Washington and Georgetown Railroad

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Horsecars on Pennsylvania Avenue NW

The Washington and Georgetown Railroad Company (or Washington and Georgetown Railway Company) was the first streetcar company to operate in Washington, D.C., United States. It was incorporated and started operations in 1862, using horse-drawn cars on tracks between Georgetown and the Navy Yard. Two additional lines ran on 7th Street NW/SW and 14th Street NW. In 1890, it switched to cable cars. On September 21, 1895, the company was purchased by the Rock Creek Railway and the two formed the Capital Traction Company.

Origins[edit]

In 1852, side-bearing rail streetcar tracks were developed in New York City. Beginning in 1858, New York City businessmen began trying to bring streetcar service to Washington, D.C., where transit consisted of horse-drawn wagons (omnibuses) on several lines. On May 17, 1862, the United States Congress enacted legislation that incorporated the first Washington streetcar company.[1] A provision in the law authorized the Washington and Georgetown Railroad Company ("Washington and Georgetown Railway Company", according to some official sources) to build three street horsecar lines.[2][3]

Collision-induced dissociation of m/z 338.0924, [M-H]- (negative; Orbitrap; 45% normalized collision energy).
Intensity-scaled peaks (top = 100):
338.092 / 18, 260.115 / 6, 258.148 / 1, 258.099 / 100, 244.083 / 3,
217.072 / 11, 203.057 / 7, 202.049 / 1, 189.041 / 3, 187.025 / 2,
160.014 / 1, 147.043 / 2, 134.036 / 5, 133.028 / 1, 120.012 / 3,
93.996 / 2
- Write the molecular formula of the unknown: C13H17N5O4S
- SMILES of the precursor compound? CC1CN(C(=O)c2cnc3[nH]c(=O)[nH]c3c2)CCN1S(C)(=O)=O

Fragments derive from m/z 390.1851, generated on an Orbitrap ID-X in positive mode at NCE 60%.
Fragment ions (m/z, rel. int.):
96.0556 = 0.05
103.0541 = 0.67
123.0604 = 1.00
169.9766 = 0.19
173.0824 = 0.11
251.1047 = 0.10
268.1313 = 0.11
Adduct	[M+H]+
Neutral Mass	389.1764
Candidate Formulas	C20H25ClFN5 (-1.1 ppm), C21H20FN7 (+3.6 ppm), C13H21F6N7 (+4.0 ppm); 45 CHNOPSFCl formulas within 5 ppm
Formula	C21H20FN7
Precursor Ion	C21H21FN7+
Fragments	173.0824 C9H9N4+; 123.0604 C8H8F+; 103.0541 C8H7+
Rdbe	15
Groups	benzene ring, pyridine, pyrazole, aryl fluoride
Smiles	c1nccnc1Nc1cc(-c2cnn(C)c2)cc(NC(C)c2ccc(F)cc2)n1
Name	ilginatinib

The first streetcar started running on Pennsylvania Avenue NW from the Capitol building to the State Department on July 29, 1862. Full operations, from the Navy Yard to Georgetown on Pennsylvania Avenue NW/SE, began on October 2, 1862.[1][4] The horsecars traveled from the intersection of High Street and Bridge Street (today's Wisconsin Avenue NW and M Street NW) in Georgetown along Bridge Street to Pennsylvania Avenue.[2][5]